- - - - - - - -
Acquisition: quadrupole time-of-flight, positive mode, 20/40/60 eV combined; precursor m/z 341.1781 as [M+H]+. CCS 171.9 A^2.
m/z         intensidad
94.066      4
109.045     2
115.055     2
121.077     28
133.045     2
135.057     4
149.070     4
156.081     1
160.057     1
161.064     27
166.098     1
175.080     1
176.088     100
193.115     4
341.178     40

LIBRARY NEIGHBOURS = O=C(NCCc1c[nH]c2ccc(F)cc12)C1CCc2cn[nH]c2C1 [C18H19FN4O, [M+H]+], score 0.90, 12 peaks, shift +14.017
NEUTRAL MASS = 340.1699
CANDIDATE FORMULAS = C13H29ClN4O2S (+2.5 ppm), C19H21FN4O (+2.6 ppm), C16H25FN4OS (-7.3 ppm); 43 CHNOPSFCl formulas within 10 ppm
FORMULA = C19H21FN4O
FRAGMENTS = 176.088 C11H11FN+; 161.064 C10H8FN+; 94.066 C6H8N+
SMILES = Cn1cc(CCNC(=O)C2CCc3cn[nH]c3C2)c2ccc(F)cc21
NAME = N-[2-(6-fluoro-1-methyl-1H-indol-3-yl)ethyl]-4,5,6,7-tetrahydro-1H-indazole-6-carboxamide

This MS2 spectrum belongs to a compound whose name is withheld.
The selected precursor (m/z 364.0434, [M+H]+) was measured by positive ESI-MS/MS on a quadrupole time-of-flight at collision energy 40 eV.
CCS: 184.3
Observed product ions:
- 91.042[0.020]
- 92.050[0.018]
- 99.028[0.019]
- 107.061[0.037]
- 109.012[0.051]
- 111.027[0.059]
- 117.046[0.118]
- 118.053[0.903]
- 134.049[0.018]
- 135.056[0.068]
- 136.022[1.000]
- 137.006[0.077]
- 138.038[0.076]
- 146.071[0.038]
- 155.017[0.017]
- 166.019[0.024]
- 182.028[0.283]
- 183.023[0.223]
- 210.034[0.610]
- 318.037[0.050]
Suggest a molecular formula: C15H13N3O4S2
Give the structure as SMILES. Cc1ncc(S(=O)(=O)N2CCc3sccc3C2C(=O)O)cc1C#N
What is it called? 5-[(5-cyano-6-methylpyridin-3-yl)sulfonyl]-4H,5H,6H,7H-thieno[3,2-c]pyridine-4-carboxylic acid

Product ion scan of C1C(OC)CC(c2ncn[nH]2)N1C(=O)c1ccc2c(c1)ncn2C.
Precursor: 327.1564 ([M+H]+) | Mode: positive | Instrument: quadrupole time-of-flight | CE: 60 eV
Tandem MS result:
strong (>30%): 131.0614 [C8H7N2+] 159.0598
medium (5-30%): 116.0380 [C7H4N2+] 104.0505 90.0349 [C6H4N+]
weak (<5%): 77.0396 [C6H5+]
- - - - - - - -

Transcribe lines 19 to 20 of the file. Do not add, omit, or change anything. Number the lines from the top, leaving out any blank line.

NEUTRAL MASS = 340.1699
CANDIDATE FORMULAS = C13H29ClN4O2S (+2.5 ppm), C19H21FN4O (+2.6 ppm), C16H25FN4OS (-7.3 ppm); 43 CHNOPSFCl formulas within 10 ppm